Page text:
Skift Take

The success of the locally run program not only preserves Rwandan culture and educates foreigners, but brings economic stability and jobs for the communities involved.

On the top of a fairly elevated hill, just a few metres from the entrance of Nyungwe Park, there is a collection of small structures.

Tea Drying Station

The tourism village is located near the more well-known Nyungwe Park. Photo by Rachel Strohm.

On the site, traditional huts built in the royal style, camping tents, a small wooden canteen and a bungalow serve as infrastructure on hand to entertain and accommodate visitors.

In what looks like a replication of Rwandan king’s palace life, a man, clad in grey and orange traditional garb bears a crown in his head and is seated in front of the royal hut flanked by a woman acting as the Queen- in traditional attire as well.

Two women bow in front of the ‘King’ soliciting and presenting their concerns to the leader while at the gate, two young men armed with arrows man the entrance.

Behind the king’s hut, an elderly woman, also clad in traditional attires, sits in a much smaller hut churning milk in the traditional way.

The ambiance at the site is cheerful, as tourists are entertained to Rwanda’s traditional songs and dances.

The scene is an imitation of life at the king’s palace in ancient Rwanda.

The place is named “Kitabi Cultural Village” and was developed by a local cooperative, the Friends of Nyungwe, under the support of the Rwanda Development Board and the US Agency for International Development (USAID).

It is a unique destination that promotes community-based tourism by involving local communities in the preservation of Rwanda’s culture and heritage.

It offers day trips, king’s hut accommodation, royal ambiance, traditional music and dance, community walk through a tea and banana plantation as well as camping sites.

The selection of the site seems to have not come out of nowhere.

Seemingly, one reason behind the establishment is its strategic position which provides a wonderful view of Nyungwe National Park and other surrounding hills and villages-giving the visitor a glimpse into the beautiful nature of the neighbourhood.

But even, it seems the hill has a historical part in the Rwanda’s history.

According to local residents, Ngunda – a mythic hero who is said to have ‘dug’ the thousands hills of Rwanda – spent a night at the hill.

But the most reliable story relates to the 1958 events when King Kigeli V Ndahindurwa, the last King of Rwanda, left his Palace in Nyanza and temporarily relocated to Kitabi.

“During his stay, he used to come to this hill to observe the beautiful nature of his country,” explains Jean Baptiste Bazambanza, the coordinator of Kitabi Cultural Village.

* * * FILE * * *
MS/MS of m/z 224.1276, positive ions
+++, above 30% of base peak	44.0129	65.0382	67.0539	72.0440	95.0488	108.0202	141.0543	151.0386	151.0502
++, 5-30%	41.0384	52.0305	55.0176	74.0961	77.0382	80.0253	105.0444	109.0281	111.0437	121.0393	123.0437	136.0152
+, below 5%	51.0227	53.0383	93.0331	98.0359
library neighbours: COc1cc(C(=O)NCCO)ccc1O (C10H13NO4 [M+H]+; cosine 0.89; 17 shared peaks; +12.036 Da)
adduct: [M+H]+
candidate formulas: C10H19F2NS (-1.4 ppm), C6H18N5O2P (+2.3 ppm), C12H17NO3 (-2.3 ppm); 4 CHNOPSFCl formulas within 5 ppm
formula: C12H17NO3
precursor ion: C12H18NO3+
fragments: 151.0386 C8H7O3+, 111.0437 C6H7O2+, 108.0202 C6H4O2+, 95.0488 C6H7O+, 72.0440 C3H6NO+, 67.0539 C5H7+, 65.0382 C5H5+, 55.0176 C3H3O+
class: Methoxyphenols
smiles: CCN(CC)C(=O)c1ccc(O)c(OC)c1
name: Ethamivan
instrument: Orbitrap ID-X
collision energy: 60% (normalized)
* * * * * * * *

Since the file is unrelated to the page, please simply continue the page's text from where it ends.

“The hill’s history played an important part in its selection to host the cultural village,” he adds.

Almost five months after the village opened to visitors, the number of people who visit it has constantly increased, according to Bazambanza.

“Many come from abroad,”- he says.

“Earlier, people only used to come with the aim of visiting Nyungwe Park and its various attractions. But today, the situation is changing and many tourists, on their way to the park, stop and come here to witness the richness of Rwanda’s culture.

And, as the number of tourists increase, revenues go up as well making a change in the living conditions of the 65 members of the Friends of Nyungwe Cooperative and improving the welfare of the residents who otherwise entirely relied on subsistence farming.

“Members are benefiting from the revenues we generate through the activities we showcase in this village,” Banzambanza says.

“The project is helping in the socio-economic transformation of the lives of our members”.

Vincent Sikubwabo, a member of the cooperative, said the money he gets from the cultural activities helps him solve some basic needs including subscription to the community health insurance scheme and the payment of school fees for his children.

“The money helps me a lot,” he affirms.

But, for Sikubwabo, money is not the first thing he was yearning for when he joined the cooperative.

“I am a zealous lover of culture,” he states.

“When I joined this cooperative I wanted to share with others especially those from abroad the beauties of the Rwandan culture”.

And, today, Sikubwabo is proud that he is living his dream, while at the same time making money for his survival.

© 2012 AllAfrica Global Media. Provided by an company.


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Tags: arts & culture, rwanda, tourism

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